Evidence suggests that oxidative stress is a unifying feature underlying the toxic actions of particulate matter (PM). We have investigated whether individual plasma antioxidant concentrations (uric acid and vitamins C, A, and E) and 10 antioxidant genes modify the response to PM with respect to hospital admissions for chronic obstructive pulmonary disease (COPD) or asthma.
Using a bidirectional, hospital-based, case-crossover study, 209 patients admitted for asthma or COPD to the Chelsea and Westminster Hospital (London), with 234 admissions, were recruited between May 2008 and July 2010. PM10 levels in the area of Kensington and Chelsea at the time of admission were compared with the levels 14 days before and 14 days after the event. Conditional logistic regression was used to estimate the effect of PM10 at several temporal lags, while controlling for confounders.
An increase in asthma/COPD admission rate was related to a 10 μg/m3 increase in PM10, with the highest effect noted 0–3 days before the exacerbation (for lag 0–3, odds ratio = 1.35 [95% confidence interval = 1.04–1.76]). Serum vitamin C modified the effect of PM10 on asthma/COPD exacerbations. A similar (although weaker) influence was observed for low levels of uric acid and vitamin E, whereas vitamin A showed no effect modification. GSTP1 (rs1695), SOD2 (rs4880), and Nrf2 (rs1806649) were associated with a trend toward an increased risk of hospital admissions during periods of high PM10 levels.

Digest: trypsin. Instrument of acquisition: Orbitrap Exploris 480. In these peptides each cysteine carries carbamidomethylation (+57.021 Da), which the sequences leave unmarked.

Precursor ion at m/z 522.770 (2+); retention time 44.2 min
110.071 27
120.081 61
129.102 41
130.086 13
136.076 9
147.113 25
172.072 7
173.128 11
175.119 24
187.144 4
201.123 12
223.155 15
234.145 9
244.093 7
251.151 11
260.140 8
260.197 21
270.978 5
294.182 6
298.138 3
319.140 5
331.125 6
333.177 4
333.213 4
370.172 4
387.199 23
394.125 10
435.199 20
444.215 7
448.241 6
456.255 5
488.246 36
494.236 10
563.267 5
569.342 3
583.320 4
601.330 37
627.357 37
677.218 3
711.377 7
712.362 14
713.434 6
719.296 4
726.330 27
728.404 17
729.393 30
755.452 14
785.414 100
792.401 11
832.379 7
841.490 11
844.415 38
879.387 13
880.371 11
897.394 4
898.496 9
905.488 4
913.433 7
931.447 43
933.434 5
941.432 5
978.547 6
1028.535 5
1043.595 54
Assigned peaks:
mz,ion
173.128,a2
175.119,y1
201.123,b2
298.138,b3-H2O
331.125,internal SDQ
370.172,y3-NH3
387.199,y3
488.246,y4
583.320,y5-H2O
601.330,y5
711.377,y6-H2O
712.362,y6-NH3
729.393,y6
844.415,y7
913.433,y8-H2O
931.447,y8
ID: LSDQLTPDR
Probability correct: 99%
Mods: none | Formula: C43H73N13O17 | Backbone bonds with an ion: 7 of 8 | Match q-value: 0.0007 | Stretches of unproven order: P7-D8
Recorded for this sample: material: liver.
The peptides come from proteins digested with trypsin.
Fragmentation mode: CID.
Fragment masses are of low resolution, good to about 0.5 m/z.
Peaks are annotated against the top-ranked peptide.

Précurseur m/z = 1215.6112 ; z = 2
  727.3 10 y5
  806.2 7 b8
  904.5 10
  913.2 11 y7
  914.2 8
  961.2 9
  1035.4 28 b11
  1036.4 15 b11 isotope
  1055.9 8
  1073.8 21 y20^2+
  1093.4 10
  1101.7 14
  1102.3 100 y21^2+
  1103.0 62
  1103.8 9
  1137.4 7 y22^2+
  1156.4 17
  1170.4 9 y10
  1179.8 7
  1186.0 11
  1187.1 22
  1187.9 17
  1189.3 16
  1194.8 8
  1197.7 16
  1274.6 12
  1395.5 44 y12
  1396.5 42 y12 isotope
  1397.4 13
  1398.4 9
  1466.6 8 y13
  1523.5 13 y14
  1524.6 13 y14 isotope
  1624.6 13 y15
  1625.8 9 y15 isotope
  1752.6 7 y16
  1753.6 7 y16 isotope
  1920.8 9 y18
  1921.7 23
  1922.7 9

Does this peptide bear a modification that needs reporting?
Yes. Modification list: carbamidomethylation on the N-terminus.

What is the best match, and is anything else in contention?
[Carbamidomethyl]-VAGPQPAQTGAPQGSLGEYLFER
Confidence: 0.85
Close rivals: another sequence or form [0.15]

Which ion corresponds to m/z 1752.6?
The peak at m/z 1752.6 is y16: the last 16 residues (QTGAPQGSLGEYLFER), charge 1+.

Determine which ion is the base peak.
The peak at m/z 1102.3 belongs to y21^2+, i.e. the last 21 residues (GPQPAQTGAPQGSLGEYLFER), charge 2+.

Our study suggests that the concentration of antioxidants in patients' serum modifies the short-term effects of PM10 on asthma and COPD exacerbations.
From the aMRC-HPA Centre for Environment and Health, Imperial College, London, United Kingdom; bMRC-HPA Centre for Environment and Health, King's College, London, United Kingdom; cInstitute of Genetic Medicine, EURAC, Bolzan, Italy; dNHLI, Imperial College, London; and eChelsea and Westminster Hospital, London, United Kingdom.
Submitted 20 June 2011; accepted 7 February 2012; posted 23 April 2012.
Supported by grants from the UK Department of Health's Policy Research Programme, and the Medical Research Council and the Health Protection Agency through the MRC-HPA Centre for Environment and Health. The authors reported no other financial interests related to this research.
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Correspondence: Cristina Canova, MRC-HPA Centre for Environment and Health, Respiratory Epidemiology and Public Health Group, National Heart and Lung Institute, Emmanuel Kaye Building, Manresa Road, Imperial College, London SW3 6LR, United Kingdom. E-mail: email@example.com.